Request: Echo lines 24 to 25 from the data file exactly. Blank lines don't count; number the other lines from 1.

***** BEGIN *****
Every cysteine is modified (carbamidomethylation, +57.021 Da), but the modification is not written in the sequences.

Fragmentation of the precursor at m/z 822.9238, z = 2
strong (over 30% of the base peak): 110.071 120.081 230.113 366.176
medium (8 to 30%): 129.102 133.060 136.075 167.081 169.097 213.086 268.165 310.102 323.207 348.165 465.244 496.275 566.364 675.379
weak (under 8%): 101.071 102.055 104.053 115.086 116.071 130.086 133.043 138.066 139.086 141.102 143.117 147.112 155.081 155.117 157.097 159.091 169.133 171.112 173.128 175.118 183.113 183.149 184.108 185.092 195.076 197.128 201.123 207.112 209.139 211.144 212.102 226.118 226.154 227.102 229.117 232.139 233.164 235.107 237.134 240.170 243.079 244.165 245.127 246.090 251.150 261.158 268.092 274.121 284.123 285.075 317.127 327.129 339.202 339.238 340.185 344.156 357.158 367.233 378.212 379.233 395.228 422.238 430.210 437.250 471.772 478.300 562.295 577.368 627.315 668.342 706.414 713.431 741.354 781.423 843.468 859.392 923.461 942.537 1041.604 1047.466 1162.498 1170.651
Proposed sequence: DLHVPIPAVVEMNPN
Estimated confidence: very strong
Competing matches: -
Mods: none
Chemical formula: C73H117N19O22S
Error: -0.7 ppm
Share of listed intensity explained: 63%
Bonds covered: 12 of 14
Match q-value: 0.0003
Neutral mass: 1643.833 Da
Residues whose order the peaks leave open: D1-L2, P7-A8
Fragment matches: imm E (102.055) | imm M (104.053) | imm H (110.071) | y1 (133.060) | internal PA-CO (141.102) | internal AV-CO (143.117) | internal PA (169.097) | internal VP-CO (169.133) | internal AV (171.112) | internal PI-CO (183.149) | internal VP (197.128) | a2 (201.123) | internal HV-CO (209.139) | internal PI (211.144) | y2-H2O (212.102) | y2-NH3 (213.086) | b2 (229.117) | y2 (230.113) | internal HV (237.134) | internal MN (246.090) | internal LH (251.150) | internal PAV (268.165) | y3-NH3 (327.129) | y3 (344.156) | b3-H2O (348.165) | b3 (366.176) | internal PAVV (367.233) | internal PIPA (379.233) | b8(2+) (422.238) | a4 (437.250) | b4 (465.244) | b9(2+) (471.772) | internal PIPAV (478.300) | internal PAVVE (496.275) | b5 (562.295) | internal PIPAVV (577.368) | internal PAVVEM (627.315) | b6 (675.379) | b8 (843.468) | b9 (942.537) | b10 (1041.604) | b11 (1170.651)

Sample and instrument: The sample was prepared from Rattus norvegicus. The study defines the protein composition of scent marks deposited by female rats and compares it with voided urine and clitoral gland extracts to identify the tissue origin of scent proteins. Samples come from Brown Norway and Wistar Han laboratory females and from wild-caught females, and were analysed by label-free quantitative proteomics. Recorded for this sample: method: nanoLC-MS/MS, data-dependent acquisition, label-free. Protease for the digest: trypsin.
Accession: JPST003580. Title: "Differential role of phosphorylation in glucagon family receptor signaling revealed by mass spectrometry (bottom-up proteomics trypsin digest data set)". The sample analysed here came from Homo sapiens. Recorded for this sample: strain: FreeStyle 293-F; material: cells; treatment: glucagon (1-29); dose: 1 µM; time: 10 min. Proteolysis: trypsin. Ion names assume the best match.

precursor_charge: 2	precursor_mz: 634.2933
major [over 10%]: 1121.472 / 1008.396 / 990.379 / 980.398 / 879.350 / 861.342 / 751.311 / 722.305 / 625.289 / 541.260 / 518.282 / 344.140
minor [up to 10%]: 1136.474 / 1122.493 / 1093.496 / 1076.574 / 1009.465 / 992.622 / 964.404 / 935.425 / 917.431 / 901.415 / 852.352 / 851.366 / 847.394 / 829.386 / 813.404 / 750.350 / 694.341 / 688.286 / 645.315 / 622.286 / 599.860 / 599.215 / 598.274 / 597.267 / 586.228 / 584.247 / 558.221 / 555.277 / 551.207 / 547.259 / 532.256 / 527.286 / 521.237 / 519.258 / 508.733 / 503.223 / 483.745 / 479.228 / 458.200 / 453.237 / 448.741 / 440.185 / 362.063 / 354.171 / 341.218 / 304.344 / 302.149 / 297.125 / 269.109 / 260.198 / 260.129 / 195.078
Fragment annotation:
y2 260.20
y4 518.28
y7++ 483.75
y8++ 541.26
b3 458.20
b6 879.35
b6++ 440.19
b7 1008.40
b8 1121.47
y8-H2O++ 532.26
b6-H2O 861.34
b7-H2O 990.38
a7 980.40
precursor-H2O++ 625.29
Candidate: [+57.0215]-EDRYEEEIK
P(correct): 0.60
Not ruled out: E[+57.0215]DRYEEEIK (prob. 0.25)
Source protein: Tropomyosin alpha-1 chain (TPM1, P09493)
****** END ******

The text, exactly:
y2 260.20
y4 518.28